Cropp Proposes 'Compromise' on D.C. Stadium
Thursday, January 12, 2006
D.C. Council Chairman Linda W. Cropp sent a letter to Mayor Anthony A. Williams yesterday detailing a plan that she said would guarantee council support for the stalled stadium project.
After a flurry of meetings with her colleagues, the mayor and Major League Baseball officials over the past few days, Cropp listed 10 provisions that she said would ensure that at least seven of the council's 13 members would vote to approve a critical stadium lease deal.
The key provision would be a guarantee that the city's costs for the project would be capped at the $535 million the council approved last year, plus $54 million in bond financing fees. Any additional costs would have to be covered by the league, the owner of the Washington Nationals or private developers, Cropp wrote.
Furthermore, the council expects Major League Baseball to select a local group to own the Nationals and wants more community benefits -- such as free tickets for disadvantaged youth -- added in the lease agreement, she said. Cropp said her letter represents the cumulative wish list of at least seven council members.
"This is a decent compromise," Cropp said in an interview yesterday evening. "This would answer the concerns of at least seven members, possibly more."
Williams postponed a trip to the National League of Cities meeting in Key West, Fla., yesterday to continue negotiations with council members and baseball representatives. He was scheduled to leave this morning.
Vince Morris, a spokesman for the mayor, said Cropp's letter is a significant development.
"We're confident we can meet all of her criteria," Morris said. "The letter from Chairman Cropp is a great thing. It puts a firm marker in the sand that all parties can agree on. And it cements what the mayor has said for a year, that no residential tax dollars will be used on the ballpark and that District residents will reap enormous economic benefits once it's built."
Messages left for baseball officials were not returned yesterday. But city officials said Williams conducted a conference call with baseball representatives yesterday and informed them of Cropp's letter.
The District and Major League Baseball have been deadlocked over the proposed stadium, which would be built near South Capitol Street and the Navy Yard in Southeast Washington. A majority of council members have said they will not approve the lease deal because they fear that the city will be forced to pay any cost overruns. Recent estimates by city financial officials have placed the total cost at $667 million.
Williams and his aides have been trying in recent days to address the issues Cropp raised in her letter, particularly the question of how cost overruns would be paid. Administration officials have grouped the project costs into three categories: the ballpark, the land around it and upgrades to roads and a Metro station.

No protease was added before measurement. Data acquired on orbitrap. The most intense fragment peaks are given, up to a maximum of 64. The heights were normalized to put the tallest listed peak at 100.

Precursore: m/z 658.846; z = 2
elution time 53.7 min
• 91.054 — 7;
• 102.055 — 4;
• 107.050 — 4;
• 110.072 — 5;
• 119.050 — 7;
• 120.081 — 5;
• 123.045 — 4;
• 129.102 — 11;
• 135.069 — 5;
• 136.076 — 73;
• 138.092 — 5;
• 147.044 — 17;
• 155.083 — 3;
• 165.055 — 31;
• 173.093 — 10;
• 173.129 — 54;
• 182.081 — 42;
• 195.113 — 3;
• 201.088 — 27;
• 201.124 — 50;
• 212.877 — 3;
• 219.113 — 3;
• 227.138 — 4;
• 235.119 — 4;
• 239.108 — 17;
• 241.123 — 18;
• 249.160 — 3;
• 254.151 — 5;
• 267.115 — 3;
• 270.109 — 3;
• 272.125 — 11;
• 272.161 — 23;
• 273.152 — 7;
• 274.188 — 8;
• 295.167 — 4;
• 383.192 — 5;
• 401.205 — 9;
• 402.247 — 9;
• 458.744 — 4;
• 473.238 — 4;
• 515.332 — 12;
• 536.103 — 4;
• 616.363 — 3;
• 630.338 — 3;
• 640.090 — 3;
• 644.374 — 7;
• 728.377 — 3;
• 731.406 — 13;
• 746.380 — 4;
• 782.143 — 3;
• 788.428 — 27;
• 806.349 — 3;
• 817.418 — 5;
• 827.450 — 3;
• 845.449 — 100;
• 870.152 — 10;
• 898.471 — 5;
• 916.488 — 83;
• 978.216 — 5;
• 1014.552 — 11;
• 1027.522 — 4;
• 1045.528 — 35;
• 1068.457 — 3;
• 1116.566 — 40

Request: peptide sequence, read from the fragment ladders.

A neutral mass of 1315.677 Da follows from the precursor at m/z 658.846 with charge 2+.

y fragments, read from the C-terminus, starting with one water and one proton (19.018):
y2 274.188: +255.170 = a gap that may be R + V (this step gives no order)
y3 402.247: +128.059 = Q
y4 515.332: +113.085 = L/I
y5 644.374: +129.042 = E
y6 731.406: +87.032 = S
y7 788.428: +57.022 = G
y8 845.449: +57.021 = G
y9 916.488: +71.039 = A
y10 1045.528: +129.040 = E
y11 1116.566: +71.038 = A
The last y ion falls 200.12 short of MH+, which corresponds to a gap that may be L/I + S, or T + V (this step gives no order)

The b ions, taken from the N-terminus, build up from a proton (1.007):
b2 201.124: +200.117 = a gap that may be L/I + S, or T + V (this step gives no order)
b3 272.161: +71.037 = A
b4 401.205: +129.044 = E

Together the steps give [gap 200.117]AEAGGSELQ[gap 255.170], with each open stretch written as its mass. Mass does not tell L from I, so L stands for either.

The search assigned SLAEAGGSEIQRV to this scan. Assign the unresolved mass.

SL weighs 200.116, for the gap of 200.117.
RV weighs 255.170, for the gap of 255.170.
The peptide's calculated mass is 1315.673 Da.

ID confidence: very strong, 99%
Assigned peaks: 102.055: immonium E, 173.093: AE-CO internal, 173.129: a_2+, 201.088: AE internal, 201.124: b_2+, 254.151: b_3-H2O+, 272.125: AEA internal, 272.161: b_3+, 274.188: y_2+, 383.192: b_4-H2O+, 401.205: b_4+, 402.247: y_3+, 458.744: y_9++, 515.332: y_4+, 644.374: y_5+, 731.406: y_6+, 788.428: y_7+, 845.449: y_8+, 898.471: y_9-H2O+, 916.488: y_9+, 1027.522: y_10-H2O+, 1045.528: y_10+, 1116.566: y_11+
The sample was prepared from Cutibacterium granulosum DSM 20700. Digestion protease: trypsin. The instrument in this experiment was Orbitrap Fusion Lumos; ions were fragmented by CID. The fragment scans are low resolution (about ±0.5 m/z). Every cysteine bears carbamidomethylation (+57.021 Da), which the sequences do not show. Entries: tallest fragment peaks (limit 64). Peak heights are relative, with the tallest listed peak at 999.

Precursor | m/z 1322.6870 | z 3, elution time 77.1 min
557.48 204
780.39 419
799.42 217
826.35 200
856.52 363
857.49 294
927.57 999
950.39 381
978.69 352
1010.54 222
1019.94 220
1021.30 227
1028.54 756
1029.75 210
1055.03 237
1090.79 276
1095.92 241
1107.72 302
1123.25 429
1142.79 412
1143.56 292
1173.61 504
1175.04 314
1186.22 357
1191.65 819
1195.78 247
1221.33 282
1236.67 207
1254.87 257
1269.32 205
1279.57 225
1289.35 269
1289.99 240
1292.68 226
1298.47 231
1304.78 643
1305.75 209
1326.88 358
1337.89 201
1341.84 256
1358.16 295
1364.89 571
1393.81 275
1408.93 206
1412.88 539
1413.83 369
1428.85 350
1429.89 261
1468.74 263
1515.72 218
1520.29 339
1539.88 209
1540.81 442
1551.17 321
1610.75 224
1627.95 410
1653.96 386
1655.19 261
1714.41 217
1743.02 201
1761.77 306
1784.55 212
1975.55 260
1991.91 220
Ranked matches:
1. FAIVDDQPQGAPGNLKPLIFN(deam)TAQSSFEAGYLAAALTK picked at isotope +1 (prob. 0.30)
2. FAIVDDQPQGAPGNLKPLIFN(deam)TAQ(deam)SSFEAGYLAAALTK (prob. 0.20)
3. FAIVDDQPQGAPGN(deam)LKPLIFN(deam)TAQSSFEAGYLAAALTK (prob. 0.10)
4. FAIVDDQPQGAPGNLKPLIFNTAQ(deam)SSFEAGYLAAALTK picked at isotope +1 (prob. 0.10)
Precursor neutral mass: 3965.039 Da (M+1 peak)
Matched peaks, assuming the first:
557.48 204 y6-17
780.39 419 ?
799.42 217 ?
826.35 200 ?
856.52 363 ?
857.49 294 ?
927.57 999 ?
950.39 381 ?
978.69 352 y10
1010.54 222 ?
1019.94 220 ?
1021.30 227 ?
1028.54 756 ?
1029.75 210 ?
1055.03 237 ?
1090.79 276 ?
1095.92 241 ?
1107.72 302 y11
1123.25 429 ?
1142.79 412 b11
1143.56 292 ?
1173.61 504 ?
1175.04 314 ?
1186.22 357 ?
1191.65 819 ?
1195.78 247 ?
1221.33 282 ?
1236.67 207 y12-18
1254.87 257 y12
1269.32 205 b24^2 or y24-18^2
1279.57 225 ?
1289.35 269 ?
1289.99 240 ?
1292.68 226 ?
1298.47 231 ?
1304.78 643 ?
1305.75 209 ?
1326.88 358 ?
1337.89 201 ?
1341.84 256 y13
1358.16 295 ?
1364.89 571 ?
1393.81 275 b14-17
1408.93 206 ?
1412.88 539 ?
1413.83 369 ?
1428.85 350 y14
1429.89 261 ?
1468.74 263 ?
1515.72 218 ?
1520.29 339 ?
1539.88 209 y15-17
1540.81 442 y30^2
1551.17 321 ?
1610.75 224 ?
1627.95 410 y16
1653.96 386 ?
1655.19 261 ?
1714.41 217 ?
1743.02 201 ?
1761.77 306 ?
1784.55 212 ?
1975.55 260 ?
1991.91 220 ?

The Williams administration is negotiating with Clark Construction, which has been hired to build the ballpark, to set a guaranteed maximum price for construction.
The cost of land is uncertain because some landowners have gone to court to fight for more than the city has offered and because of the possibility of environmental contamination at the 21-acre site. Administration officials are trying to get private developers to agree to cover any overruns on land costs in exchange for development rights on adjacent property.
And city officials are talking to the federal government about contributing to the $20 million cost of upgrading the Navy Yard Metro station.
Williams and Cropp said they hope the council will approve the lease no later than Feb. 7, which is the council's next scheduled legislative meeting. Baseball officials have filed a claim with the American Arbitration Association to begin mediation with the city, but the mayor and Cropp hope to avoid that process.
Council members Vincent C. Gray (D-Ward 7) and Kwame R. Brown (D-At Large), who have opposed the lease deal, said they would consider supporting it if the city's project costs were capped.
"This won't pass unless the price is capped," Brown said. "The chairman and mayor know exactly where I am and what will bring me aboard."
As the negotiations continue, Williams also is considering launching a public relations offensive. Yesterday, he asked Major League Baseball and private developers to contribute up to $500,000 to purchase advertisements in newspapers and on radio stations to help convince the public that the stadium is a good economic investment for the city.
The council is scheduled to meet today with Louis S. Cohen, a stadium development consultant with the Chicago-based firm DLA Piper Rudnick Gray Cary. David A. Catania (I-At Large) has recommended that the council hire Cohen, who has represented other cities in stadium deals, to help renegotiate some of the lease terms with baseball.